Maintenance of containers

Maintenance of containers

In winter, very little need be done if suitable containers were used in the first place and the planting done properly. Large, heavy stone troughs, tubs, etc., should not freeze solid except under very extreme conditions. Cheaper, thin concrete and plastic containers can freeze through in certain circumstances and therefore if the plants in them are somewhat choice and if it is at all possible, they should be placed in …Read More

How to plant up tubs, troughs and other containers (including solid hanging baskets and pots)

How to plant up tubs, troughs and other containers (including solid hanging baskets and pots)

If you are only using your container for a temporary display — for example, summer bedding and winter/spring bedding (not hanging pots for the latter), a good soil-less compost will be quite adequate. In a reasonably large tub, or whatever, you can usually get two consecutive plantings from one fill-up of compost — say, a spring bedding scheme of wallflowers and bulbs followed by a summer one of geraniums, French …Read More

Wall Containers

Wall containers

Again, there is a wide choice available and while it is possible to improvise by screwing or suspending plastic food containers and the like on the wall, much more of the receptacle can be seen than in the case of those which stand on the ground, and improvised ones can look rather shoddy so it is perhaps better not to spoil the ship for a ha’porth of tar.

Containers suitable for …Read More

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Free standing containers

In theory, as long as a thing is capable of holding a reasonable amount of compost, you can grow something in it, and you do not have to spend a lot of money on something specifically designed for the purpose. Here are a few ideas for improvised containers:

Plastic and metal ice cream and other large catering containers

These are not suitable for using outside in winter because frost can penetrate easily, …Read More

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Living plant of the month for November: Bromelia

A strong masculine plant, but also very colourful. A well-known plant from South and Central America by origin. We are talking about the houseplant Bromeliad, a real tropical surprise that complements any interior colour! Very suitable for this “grey and dull” autumn month, and therefore named as Houseplant of the month for November.

Easy temperament

The exotic bromeliad consists of a ‘funnel’ of leaves, therefore also known as the ‘funnel plant’. The …Read More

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The Invisible Garden continued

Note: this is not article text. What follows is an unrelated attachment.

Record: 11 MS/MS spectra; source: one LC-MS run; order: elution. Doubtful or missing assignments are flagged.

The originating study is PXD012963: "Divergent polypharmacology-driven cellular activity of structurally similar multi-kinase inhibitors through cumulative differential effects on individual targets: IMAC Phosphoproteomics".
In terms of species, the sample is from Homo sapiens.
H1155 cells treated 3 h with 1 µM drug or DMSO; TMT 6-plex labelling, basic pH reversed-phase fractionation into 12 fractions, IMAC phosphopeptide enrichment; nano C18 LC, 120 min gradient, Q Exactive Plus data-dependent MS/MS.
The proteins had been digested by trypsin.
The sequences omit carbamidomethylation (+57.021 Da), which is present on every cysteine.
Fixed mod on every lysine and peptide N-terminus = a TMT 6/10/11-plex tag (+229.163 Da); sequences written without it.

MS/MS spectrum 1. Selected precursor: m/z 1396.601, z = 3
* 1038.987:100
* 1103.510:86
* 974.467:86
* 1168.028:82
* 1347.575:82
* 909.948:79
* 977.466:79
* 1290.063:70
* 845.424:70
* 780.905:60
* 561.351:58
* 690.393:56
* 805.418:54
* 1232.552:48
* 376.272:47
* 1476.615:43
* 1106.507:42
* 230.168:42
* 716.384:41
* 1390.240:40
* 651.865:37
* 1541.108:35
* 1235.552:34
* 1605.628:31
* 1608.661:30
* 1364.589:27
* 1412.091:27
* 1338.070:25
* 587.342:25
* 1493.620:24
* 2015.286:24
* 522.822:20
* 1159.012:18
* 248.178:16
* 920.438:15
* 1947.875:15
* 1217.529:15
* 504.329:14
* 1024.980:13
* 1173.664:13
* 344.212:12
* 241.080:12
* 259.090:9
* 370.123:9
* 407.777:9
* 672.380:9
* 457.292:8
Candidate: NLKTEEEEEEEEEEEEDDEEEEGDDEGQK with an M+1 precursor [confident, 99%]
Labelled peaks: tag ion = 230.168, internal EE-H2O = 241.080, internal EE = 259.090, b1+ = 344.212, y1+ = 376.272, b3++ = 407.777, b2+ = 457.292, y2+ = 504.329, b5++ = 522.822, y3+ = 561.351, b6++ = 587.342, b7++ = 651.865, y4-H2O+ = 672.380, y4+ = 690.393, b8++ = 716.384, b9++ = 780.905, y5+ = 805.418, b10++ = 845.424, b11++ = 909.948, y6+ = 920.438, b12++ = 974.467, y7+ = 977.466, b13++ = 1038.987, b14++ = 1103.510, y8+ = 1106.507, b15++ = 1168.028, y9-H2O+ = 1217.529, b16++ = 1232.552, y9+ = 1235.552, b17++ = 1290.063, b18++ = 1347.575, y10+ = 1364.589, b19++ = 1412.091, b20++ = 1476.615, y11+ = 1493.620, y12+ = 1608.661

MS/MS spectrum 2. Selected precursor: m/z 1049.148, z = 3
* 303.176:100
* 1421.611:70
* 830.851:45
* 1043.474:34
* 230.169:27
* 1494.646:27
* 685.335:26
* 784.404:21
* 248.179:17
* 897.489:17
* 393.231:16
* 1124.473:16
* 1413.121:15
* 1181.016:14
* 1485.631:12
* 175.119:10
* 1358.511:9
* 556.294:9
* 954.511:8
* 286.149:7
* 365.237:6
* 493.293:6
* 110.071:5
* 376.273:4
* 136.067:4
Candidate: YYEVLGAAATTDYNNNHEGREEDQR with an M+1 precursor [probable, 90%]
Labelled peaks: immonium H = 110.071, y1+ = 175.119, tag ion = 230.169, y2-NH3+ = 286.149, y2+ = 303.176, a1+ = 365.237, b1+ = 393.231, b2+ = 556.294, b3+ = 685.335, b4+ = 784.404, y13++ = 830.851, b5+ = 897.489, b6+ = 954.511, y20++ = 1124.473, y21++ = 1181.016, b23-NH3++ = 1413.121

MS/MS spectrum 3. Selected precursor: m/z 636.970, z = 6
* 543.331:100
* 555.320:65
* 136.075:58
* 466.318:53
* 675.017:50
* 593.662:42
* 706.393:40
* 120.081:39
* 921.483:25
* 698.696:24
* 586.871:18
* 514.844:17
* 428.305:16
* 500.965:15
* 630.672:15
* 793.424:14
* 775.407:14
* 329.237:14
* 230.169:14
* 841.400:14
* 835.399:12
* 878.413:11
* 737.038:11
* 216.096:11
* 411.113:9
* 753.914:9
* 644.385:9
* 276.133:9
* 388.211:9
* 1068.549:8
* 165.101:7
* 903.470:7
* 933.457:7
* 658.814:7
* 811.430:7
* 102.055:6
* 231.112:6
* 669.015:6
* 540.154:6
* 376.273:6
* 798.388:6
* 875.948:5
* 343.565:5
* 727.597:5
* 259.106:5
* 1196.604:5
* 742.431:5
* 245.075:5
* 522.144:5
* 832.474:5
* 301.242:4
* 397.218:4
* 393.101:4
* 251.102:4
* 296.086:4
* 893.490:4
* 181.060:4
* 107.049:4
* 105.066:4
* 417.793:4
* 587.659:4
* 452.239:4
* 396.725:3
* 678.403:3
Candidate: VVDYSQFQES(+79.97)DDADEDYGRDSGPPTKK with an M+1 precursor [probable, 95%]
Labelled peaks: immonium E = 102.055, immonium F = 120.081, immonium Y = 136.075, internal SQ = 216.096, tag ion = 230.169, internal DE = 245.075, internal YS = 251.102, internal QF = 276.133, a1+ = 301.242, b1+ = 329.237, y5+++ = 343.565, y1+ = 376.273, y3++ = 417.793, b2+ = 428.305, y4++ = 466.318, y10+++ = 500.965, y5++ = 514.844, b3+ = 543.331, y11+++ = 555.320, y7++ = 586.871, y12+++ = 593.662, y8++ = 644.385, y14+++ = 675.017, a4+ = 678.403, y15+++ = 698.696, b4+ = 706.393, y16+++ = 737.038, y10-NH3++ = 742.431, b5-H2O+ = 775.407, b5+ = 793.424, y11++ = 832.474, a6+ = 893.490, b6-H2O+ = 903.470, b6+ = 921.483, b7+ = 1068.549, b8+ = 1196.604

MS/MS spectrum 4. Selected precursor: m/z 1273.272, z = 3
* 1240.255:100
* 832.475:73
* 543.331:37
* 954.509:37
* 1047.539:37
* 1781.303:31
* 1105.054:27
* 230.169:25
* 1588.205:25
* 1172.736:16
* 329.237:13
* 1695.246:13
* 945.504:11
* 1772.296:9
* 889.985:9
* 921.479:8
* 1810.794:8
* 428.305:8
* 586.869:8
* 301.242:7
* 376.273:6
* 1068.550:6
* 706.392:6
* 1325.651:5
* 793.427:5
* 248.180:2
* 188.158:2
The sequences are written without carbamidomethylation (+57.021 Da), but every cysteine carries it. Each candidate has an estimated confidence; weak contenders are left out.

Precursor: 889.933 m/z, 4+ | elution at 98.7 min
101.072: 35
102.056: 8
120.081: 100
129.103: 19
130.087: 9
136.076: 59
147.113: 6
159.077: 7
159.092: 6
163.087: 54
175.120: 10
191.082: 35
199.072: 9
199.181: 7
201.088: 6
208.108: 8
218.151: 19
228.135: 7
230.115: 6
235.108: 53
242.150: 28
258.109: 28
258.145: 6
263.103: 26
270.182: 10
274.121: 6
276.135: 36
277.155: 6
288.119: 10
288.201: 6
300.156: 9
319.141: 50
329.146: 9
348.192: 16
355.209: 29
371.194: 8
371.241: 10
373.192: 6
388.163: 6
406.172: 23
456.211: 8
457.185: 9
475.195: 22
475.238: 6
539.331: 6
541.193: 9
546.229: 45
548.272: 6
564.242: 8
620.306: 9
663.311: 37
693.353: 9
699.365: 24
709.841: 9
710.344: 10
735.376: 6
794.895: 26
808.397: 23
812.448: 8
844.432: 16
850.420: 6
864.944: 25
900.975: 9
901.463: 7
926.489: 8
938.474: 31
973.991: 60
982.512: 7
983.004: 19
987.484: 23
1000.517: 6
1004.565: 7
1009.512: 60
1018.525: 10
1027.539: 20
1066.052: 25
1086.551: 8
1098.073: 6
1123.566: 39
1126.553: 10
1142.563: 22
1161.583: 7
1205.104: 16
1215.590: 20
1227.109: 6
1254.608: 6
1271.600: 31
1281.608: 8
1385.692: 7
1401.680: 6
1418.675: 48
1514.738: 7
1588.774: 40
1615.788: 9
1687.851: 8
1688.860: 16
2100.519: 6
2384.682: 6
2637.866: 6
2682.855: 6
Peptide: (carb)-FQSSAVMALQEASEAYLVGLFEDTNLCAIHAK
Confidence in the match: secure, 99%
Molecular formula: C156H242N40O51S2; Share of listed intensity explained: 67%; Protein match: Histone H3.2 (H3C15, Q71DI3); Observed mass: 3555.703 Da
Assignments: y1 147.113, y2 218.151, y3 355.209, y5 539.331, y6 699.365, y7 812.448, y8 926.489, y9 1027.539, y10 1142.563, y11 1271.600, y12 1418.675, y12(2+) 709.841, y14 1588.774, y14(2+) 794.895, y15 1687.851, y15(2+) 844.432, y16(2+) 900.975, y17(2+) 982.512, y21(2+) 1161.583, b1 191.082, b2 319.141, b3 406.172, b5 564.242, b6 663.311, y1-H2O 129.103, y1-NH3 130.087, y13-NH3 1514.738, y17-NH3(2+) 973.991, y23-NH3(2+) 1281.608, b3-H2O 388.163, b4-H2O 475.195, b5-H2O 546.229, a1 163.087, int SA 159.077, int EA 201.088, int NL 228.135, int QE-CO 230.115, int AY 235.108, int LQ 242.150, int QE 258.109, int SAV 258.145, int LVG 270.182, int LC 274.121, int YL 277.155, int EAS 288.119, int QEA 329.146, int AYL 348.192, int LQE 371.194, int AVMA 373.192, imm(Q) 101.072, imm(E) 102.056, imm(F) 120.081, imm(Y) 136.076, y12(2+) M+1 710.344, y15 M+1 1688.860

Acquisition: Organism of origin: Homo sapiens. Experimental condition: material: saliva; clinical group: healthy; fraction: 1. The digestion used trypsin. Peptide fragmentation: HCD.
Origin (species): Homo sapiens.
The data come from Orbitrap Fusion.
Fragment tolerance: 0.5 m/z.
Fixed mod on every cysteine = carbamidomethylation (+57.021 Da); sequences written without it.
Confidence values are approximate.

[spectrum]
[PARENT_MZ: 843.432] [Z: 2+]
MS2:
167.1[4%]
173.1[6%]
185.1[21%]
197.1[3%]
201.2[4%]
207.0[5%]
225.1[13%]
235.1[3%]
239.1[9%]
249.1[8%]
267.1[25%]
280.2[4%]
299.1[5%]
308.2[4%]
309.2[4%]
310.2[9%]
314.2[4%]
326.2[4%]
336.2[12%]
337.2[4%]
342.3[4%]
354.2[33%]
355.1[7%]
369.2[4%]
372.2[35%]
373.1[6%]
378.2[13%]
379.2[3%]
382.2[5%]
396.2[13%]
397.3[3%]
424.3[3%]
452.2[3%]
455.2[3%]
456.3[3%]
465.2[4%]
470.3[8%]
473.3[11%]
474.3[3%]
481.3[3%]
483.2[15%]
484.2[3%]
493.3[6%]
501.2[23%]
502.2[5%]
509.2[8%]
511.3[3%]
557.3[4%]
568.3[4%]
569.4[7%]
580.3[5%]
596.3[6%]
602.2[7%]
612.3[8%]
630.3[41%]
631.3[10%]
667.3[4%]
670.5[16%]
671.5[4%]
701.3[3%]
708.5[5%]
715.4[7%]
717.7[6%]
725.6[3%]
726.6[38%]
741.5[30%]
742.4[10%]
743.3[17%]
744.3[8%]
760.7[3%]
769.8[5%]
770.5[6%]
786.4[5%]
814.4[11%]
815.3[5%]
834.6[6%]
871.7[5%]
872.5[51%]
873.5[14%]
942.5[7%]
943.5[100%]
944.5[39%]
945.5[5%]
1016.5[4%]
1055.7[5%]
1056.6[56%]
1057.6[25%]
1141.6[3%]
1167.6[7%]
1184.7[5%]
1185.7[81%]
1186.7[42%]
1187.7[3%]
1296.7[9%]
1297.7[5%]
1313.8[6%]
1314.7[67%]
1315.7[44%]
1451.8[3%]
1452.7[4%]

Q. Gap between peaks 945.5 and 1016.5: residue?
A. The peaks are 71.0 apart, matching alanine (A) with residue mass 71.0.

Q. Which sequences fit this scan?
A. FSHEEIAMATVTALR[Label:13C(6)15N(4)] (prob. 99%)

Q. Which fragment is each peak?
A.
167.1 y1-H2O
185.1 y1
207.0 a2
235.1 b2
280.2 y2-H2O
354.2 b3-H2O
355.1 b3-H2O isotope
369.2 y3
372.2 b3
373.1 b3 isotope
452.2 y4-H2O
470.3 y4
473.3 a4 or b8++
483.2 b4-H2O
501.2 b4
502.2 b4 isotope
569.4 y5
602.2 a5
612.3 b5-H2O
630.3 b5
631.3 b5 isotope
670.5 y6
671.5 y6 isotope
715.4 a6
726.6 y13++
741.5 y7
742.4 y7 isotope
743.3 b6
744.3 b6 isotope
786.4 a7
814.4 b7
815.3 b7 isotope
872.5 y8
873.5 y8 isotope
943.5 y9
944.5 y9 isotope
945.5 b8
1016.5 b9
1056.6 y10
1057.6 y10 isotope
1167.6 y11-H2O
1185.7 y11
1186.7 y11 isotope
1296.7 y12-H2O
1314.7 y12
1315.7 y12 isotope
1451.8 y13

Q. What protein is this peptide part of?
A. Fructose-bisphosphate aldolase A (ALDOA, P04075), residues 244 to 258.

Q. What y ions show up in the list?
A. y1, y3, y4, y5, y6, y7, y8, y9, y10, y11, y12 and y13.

Mobile homes
Some sites allocate a small amount of garden per unit, but if the site owner or local authority prefers the public open-plan approach to the overall landscaping, there is usually still enough space around the home – on the paths, sitting-out areas, etc., to grow a wide range of plants in containers. Some mobile home manufacturers actually incorporate window boxes or other planting areas into their designs. The walls …Read More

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The Invisible Garden

Unless you are an obsessive plantsman, or want to spend every waking minute in an intimate relationship with the soil — and if you are, you would not have needed this blog in the first place — there is no need to feel deprived if you have, or intend to have, a home with no garden in the accepted sense.
As living space in the twentieth century has become increasingly at …Read More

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Choosing a summerhouse

Inspect your prospective purchase for workmanship. If you are satisfied on all counts in that respect, the choice is up to you. Again, you will find a larger one of more use, as you will wish to furnish it with garden chairs, a table, and other items to make outdoor living more comfortable.
Uses. Many people buy a summerhouse intending it to double up as a shed, but if you want …Read More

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In Due Season – October

The ornamental garden. This is mainly a month to continue those jobs started last month – dividing and replanting herbaceous perennials, taking up old bedding plants and replacing with biennials and spring bedding plants, and removing tender perennials to the protection of the greenhouse.
Lift dahlias and gladioli corms – hang upside down to dry before cleaning them, dip in fungicide: dry off thoroughly and store in a cool, dry place.
Continue …Read More

Garden-Shed

Siting the shed

The same regulations apply for sheds as for greenhouses. Usually you do not need permission unless the structure is very large, but it is as well to check. It is also wise to consult your landlord if you are in rented accommodation (or the freeholder if you do not own the freehold), especially if your property is owned by the local authority, as some are not too keen on sheds …Read More